-- Armed Forces Research Institute of Medical Sciences (AFRIMS) in Bangkok,Thailand.
-- United States Army Medical Research Unit-Kenya (USAMRU-K) in Nairobi, Kenya.

With the exception of NAMRU-2, which was recently closed by the Indonesian government, each of the above labs works not only in the country in which it is located; but also in nearby countries, where laboratory and personnel detachments are sometimes placed.

NMRCD operates a high containment (BSL-3) lab in Peru, and coordinates virus collections in several South and Central American countries and, for example, has staff in Guatemala. In 2007, it reported that it is seeking to expand virus surveillance efforts in Ecuador, Bolivia, Paraguay, and Uruguay.

AFRIMS in Bangkok operates a BSL-3 lab and, in addition to work in Thailand, maintains a facility in Nepal and collects samples from other countries in the region. In total in 2007, AFRIMS collected over 1,000 respiratory samples from seven countries in Southeast and South Asia.

NAMRU-3 in Cairo has at least BSL-3 capability and collects human and animal influenza viruses. It is a WHO GISN H5 reference lab, submitting viruses both to other US government labs as well as WHO labs. NAMRU-3 maintains activities in many African, Middle Eastern, and Asian countries, from Ghana eastward all the way to Pakistan.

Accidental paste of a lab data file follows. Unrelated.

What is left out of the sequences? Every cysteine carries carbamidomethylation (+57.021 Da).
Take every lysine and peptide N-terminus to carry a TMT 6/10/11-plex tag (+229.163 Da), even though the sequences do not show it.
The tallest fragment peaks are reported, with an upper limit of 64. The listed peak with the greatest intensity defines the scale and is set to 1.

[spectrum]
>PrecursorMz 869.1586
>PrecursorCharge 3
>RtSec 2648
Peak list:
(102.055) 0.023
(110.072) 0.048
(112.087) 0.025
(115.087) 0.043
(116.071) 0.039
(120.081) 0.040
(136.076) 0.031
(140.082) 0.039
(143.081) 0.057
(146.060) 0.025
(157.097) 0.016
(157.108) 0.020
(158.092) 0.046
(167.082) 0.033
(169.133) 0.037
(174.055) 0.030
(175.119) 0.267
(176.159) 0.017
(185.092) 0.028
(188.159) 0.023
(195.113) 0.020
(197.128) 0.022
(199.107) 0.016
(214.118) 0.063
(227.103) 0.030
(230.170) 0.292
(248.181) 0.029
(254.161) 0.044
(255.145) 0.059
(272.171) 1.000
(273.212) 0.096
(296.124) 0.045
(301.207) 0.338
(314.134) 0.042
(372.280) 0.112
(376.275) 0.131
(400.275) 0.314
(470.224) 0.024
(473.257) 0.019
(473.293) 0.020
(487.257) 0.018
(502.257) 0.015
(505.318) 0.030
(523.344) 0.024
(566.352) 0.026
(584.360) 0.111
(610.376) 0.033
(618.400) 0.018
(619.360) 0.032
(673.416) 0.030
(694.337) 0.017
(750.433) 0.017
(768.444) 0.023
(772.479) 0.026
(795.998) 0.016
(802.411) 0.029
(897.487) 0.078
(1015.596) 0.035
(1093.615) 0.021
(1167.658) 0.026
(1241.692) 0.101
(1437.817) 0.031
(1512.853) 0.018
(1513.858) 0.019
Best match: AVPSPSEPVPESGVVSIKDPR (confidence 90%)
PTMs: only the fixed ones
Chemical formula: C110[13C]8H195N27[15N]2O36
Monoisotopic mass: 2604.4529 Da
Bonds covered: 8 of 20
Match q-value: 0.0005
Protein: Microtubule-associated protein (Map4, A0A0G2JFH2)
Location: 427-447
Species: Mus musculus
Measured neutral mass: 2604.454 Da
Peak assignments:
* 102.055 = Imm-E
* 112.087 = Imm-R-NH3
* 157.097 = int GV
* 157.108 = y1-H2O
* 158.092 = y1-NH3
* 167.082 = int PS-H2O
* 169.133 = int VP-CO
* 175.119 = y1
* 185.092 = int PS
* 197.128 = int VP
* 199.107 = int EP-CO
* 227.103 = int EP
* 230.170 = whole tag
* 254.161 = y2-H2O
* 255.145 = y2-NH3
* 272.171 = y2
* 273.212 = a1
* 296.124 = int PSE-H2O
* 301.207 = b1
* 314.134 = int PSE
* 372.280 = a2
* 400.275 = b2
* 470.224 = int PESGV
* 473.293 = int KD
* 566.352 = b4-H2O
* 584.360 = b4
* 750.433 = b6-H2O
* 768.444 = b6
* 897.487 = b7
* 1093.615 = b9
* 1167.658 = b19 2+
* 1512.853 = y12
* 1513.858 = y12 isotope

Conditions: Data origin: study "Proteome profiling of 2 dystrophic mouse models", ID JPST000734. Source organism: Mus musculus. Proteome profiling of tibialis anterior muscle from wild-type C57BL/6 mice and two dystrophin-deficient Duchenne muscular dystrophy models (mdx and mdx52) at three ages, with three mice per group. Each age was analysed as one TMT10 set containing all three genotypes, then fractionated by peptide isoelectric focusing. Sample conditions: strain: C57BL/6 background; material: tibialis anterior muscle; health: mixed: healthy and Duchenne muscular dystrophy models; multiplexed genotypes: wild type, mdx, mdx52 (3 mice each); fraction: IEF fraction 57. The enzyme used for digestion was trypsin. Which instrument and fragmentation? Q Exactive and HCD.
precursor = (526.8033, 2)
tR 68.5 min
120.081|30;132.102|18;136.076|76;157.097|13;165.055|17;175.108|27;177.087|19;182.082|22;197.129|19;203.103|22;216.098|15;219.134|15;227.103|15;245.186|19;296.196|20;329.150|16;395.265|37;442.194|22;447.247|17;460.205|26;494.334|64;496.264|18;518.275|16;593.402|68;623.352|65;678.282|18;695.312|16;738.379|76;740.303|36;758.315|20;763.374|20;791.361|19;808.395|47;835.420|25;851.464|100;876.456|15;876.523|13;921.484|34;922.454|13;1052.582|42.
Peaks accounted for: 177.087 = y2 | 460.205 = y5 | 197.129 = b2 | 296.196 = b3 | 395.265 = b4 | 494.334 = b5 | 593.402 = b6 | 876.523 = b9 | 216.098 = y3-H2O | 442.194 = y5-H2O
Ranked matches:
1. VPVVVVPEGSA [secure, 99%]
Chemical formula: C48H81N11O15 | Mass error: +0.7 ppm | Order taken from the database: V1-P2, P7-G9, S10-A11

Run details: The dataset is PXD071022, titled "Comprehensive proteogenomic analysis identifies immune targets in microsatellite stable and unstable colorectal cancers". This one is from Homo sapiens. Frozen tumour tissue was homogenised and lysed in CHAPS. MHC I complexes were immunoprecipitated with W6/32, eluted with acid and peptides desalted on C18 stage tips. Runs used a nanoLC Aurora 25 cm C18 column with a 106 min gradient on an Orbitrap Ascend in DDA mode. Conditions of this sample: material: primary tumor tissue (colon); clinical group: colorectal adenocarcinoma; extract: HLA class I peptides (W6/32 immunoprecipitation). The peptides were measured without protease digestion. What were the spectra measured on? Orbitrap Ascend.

It states that in 2007, "From Egypt, 141 human specimens were received for influenza A/H5N1 reference testing, and 26 specimens tested positive for H5N1. H5 reference testing was performed on 459 animal specimens, with 92 positive for H5N1 from Afghanistan, Egypt, and Ghana." From these H5N1 isolates, MANRU-3 deposited HA gene sequence information for 74 strains in GenBank.

USAMRU-K in Nairobi collects virus samples from hospitals and Kenyan military facilities and says that it is developing collection capabilities through universities in Uganda and Cameroon and the Nigerian defense ministry. Flu viruses it collects are provided to the CDC and the US military.